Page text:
The resulting shifts are stored in the stream, and these should also be checked using a scatter plot. This can be performed using a script called detector-shift provided with CrystFEL :. The best outcome is for the shifts to be clustered tightly around the origin of the graph. Successful indexing despite an initially incorrect beam position will show as a cluster of points away from the origin for an example, see Fig. This script can also be used to correct the offset by running it again, this time telling it the name of the geometry file which should be updated:.
This command will result in my-predrefine. The detector-shift tool can only correct offsets of the entire detector in two directions perpendicular to the beam direction note that the detector panels need not necessarily be in this plane. A more advanced program in CrystFEL called geoptimiser can be used to refine the detector geometry down to the level of individual panels. The way that geoptimiser works has been described in detail in a separate paper Yefanov et al.
In particular, it allows the panels to be handled in groups which are either treated rigidly or used to calculate adjustments for panels for which there is not sufficient information for an individual refinement by using the average of the adjustments for the other panels in the group. A few thousand indexed patterns should be used for a good refinement, and a typical command line for geoptimser would be as follows:. Here, the stream my. The names asics and quadrants are defined in the geometry file.
For detectors which can be treated as single panels, which includes most detectors at synchrotron beamlines to a good approximation, it will not be necessary to use these panel-grouping options. Certain symmetry classes are subject to indexing ambiguities.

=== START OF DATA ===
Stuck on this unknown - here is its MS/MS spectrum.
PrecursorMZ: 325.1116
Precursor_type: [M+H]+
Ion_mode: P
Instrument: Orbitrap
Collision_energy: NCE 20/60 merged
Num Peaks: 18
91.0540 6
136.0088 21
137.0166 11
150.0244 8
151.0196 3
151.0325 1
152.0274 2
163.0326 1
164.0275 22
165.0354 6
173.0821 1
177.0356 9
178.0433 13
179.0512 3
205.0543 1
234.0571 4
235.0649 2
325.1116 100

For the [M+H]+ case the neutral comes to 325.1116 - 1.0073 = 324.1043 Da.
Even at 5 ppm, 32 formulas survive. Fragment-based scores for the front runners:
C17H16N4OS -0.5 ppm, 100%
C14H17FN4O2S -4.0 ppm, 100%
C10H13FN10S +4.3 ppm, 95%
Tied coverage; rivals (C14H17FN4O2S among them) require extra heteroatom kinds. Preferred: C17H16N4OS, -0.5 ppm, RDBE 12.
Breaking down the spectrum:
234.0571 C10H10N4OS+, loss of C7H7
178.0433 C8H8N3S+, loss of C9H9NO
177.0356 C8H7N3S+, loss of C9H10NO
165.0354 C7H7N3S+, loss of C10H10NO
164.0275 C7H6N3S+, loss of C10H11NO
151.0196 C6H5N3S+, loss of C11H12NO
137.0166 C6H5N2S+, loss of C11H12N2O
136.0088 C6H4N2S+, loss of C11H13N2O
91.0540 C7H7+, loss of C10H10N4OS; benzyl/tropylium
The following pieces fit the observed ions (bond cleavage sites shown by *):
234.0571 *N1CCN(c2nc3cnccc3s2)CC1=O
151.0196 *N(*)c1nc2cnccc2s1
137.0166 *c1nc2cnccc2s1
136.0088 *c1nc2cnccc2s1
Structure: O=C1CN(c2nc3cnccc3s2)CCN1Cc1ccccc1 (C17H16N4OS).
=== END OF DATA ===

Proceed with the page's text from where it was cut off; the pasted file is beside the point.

The situations in which this can happen, and algorithms to address the problem, have been amply discussed previously White et al. CrystFEL includes a simplified version of the Brehm—Diederichs algorithm, the details of which have been given previously White, Mariani et al. If the space group of the structure under investigation is known in advance, it is easy to know whether an ambiguity is possible or not.
A table of symmetry classes point groups and space groups is included with CrystFEL which highlights the relevant groups. The mathematical basis of an indexing ambiguity, and the manifestation of an indexing ambiguity in the data from an SX experiment, is exactly the same as that of perfect twinning by merohedry or pseudomerohedry, in the case of approximate overlap of spot positions.
At a minimum, ambigator needs the stream file from the previous step which was called my. Typical use will add the further options --fg-graph , --lowres , --highres and -j , which are described below:. The -j option tells ambigator to perform calculations in parallel across multiple CPUs, as described earlier for indexamajig. The --fg-graph option tells ambigator to write some diagnostic information to a file called fg.